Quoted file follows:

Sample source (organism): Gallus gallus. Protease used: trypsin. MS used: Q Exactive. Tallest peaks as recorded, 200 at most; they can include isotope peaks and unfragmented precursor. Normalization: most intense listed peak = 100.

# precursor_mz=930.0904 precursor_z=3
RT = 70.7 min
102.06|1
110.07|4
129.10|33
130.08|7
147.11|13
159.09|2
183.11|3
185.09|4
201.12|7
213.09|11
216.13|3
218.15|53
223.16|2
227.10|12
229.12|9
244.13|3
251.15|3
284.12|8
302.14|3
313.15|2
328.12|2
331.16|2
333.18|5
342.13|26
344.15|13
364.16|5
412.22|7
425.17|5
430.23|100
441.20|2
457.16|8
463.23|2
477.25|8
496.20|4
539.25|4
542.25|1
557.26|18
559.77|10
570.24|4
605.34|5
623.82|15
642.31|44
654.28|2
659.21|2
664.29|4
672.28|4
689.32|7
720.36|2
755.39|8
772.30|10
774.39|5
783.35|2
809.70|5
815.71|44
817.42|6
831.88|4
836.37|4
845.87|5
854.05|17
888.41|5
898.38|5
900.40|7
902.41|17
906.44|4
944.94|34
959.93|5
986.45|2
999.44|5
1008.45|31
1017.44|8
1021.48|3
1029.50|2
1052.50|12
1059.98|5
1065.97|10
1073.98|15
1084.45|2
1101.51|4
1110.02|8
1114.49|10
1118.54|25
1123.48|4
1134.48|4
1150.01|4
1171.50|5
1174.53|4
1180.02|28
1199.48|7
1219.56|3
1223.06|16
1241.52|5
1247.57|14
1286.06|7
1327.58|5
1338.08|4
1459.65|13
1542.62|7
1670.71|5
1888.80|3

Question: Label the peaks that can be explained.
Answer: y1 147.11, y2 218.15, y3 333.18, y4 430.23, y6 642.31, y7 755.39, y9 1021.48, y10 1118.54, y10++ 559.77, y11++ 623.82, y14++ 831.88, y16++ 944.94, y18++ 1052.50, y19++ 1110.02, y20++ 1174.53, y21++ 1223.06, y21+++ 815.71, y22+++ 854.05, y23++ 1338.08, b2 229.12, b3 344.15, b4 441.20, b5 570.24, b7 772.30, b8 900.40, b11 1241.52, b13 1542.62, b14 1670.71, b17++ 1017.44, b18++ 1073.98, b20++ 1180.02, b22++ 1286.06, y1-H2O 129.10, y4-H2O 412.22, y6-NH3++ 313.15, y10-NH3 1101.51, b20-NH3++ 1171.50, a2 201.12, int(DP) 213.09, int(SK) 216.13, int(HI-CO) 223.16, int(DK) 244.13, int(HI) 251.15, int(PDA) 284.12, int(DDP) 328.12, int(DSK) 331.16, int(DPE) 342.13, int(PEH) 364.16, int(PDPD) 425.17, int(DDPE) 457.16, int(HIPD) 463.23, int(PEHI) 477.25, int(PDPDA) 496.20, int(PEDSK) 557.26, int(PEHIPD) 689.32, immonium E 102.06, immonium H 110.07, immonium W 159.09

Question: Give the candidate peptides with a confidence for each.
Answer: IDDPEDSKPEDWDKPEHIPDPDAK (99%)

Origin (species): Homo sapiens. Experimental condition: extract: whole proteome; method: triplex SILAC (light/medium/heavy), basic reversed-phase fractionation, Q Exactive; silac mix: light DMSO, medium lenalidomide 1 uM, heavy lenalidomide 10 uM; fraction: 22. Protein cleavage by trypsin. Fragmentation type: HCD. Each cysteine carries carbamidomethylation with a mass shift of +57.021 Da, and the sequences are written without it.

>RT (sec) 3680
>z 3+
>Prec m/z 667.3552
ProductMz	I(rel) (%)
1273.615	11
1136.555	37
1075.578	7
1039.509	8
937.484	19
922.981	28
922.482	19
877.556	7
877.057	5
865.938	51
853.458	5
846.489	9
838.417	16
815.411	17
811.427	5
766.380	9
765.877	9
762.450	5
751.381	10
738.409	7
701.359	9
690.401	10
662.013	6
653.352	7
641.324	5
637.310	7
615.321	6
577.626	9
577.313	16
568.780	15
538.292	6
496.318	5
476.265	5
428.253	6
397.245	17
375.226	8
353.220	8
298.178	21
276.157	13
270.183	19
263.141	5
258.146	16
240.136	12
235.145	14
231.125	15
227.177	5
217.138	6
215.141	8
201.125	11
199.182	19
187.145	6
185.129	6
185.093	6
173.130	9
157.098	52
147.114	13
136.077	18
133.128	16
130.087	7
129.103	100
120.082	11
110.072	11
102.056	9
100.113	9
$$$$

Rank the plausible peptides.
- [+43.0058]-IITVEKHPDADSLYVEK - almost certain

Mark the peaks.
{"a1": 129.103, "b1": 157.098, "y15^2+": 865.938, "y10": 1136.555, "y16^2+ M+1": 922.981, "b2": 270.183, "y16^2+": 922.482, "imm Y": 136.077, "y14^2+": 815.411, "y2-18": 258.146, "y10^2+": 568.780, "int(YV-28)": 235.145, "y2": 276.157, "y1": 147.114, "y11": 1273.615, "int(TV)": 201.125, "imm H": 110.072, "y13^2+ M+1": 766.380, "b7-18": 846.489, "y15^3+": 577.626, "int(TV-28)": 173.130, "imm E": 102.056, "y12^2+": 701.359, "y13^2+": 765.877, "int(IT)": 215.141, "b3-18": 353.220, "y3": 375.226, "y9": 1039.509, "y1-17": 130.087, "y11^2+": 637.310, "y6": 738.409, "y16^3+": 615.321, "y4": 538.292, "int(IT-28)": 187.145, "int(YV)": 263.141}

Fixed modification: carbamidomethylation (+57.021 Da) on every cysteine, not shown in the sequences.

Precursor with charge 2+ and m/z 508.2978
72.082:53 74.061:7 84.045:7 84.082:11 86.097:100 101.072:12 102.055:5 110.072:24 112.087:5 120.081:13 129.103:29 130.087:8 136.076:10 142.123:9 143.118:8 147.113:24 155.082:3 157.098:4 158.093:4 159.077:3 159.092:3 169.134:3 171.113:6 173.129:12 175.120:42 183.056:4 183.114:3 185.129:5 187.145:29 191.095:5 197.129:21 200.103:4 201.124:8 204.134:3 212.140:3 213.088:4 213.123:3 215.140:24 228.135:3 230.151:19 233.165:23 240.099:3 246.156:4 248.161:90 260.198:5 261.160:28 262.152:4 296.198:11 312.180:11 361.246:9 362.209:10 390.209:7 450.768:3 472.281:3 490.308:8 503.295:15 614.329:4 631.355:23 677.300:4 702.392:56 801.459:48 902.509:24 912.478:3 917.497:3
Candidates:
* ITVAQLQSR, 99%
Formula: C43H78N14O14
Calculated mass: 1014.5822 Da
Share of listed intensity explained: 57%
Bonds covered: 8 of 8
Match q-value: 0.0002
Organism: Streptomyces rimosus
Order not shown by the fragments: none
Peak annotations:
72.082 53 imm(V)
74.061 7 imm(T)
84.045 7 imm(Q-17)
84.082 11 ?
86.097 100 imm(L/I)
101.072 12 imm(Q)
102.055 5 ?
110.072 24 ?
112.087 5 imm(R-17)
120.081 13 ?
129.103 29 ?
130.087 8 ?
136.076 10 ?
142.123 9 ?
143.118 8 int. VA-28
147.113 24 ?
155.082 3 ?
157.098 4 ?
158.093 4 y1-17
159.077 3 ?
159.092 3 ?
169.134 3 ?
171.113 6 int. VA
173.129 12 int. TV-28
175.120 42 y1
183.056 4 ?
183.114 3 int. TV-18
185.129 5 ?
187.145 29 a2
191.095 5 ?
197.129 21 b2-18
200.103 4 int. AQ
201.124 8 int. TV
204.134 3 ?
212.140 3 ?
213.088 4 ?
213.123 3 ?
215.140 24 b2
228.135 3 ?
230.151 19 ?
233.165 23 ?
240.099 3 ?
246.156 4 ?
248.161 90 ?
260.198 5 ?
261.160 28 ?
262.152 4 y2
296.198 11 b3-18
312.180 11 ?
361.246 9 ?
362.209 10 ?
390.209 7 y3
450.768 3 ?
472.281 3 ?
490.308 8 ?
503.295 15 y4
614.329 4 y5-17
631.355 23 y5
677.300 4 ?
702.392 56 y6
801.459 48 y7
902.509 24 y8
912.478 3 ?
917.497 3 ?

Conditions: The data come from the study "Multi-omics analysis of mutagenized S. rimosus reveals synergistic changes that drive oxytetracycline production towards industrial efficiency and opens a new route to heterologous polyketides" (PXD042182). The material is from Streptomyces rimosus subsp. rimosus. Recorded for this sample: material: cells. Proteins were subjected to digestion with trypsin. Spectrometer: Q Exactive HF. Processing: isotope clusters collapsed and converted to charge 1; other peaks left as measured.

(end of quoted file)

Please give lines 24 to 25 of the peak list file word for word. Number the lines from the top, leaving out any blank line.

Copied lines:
328.12|2
331.16|2